Winter Sun

While a sunny summer day is nothing to scorn, and sun on a spring or fall day is sweet, a sunny winter day offers something even more special than in any other season. Perhaps it is the clarity of the light, the crisp long shadows or simply the relief after a week of overcast skies to see the crystal blue above us again. This week we have had several sunlit days. My heart has been positively singing, which I attribute to the cloudless skies, although I’m sure my ginseng morning energy boost drink probably helps a lot too.

We took some nice walks into the woods, through allées I have never actually been down before (probably because we had to trespass) and saw some pretty ruins.

As usual I collected some leaves along the way. I really can no longer go past a plant without having a good look. I still don’t know all the names of my local vegetation, but because of my new interest in eco-dyeing, I am learning. Anything that opens my eyes wider to the world around me is okay by me. I notice myself noticing and I like that.

There are various “recipes” for making eco-prints from plants. On YouTube you can find many ways to go about it. I experimented with a lot of them until I found the technique that worked best for me. Basically it involves scouring my fabric first and then dipping it into a mordant of alum and washing soda mixed with water for a few minutes. I put my plants into a bath of vinegar and water and afterwards into a bit of iron water. I wrap the plants in the fabric then steam it for an hour.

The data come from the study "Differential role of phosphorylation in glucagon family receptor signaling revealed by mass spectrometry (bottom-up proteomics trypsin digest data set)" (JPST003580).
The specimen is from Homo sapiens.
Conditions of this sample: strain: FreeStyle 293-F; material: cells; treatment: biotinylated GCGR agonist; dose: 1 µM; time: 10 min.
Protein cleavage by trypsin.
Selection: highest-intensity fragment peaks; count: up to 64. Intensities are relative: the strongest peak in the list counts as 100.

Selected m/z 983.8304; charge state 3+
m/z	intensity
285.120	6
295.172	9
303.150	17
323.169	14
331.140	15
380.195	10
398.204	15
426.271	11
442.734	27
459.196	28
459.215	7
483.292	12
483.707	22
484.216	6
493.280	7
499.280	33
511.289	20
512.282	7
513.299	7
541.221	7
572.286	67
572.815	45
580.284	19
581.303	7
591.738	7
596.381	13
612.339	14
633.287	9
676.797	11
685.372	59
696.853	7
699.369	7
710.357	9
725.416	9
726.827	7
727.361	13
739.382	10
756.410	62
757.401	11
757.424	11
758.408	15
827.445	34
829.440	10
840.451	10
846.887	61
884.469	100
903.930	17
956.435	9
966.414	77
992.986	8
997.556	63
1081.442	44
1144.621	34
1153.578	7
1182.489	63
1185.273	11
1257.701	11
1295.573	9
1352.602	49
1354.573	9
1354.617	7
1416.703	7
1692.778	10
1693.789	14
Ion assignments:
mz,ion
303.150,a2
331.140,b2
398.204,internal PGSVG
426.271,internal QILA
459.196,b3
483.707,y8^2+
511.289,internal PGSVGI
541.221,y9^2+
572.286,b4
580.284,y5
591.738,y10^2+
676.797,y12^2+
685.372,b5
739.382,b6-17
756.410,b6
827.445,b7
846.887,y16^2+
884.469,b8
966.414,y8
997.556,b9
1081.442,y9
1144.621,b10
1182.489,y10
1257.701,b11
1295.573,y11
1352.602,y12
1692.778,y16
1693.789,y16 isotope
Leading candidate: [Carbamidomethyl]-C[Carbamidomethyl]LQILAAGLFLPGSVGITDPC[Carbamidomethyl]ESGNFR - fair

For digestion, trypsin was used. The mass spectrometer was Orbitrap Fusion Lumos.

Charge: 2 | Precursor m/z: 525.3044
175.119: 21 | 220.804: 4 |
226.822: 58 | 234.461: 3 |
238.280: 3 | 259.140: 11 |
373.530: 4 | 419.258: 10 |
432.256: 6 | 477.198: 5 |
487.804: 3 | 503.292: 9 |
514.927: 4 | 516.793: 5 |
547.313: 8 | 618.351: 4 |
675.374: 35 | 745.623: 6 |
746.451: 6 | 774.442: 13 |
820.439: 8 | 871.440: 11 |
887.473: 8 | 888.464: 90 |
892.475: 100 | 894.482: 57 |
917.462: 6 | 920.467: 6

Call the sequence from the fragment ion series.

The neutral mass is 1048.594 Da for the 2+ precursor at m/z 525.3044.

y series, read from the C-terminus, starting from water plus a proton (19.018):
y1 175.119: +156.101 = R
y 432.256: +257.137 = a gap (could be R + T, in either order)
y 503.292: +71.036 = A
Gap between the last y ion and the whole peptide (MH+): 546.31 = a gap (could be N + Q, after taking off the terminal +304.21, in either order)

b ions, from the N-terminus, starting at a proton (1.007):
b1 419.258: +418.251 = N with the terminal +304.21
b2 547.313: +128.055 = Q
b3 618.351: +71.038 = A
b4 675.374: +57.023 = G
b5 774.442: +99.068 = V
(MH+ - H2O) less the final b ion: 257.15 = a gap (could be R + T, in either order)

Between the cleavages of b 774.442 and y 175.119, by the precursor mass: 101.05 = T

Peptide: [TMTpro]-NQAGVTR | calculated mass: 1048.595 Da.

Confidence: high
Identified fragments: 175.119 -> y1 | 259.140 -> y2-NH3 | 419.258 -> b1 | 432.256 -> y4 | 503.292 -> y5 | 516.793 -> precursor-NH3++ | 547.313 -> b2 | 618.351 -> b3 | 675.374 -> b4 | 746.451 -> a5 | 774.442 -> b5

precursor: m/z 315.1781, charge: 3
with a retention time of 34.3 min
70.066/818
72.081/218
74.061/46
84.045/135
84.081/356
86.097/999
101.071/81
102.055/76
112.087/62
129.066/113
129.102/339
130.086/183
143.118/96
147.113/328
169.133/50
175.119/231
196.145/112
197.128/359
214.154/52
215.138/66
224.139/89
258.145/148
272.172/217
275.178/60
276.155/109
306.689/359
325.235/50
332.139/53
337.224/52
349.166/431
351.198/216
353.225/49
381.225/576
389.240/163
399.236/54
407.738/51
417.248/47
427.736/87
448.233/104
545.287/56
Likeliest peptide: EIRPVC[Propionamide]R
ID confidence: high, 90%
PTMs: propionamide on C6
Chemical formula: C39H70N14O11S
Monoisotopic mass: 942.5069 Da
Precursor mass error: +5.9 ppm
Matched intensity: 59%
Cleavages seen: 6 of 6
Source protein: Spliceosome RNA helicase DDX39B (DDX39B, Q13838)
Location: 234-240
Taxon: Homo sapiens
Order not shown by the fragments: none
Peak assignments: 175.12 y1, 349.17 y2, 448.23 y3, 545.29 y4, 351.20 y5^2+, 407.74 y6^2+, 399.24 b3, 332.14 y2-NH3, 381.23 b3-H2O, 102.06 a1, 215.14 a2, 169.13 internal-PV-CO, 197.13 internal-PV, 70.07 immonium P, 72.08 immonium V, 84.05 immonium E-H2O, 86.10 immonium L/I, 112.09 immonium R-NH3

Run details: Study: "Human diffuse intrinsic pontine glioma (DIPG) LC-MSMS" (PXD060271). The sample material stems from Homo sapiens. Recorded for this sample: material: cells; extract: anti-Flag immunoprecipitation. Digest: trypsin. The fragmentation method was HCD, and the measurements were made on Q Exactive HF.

I did get a lot of bleeding when I followed this procedure last fall, so when I read something entirely new that suggested that soaking leaves in water for several weeks might solve this issue, it got my attention. Since my terrace was full of fallen leaves, I gathered them together at the end of December and put them in a big pot of water to soak.

During this week I tested out the new technique. My rose branches, for instance, were none the worse for wear after their extended soak. The theory is that the breaking down of the cell walls allows the color from the plant to release more easily and thus create more of a leaf outline rather than a pool of color. I arranged roses, berries and a few wisteria leaves onto a piece of cotton which had been dipped in iron water and allowed to “cure” for a couple of days.

This procedure involved boiling the bundles in plain water for 45 minutes.

After less than an hour, I lifted the steaming bundles from the pot and allowed them to cool. Then I unwrapped them.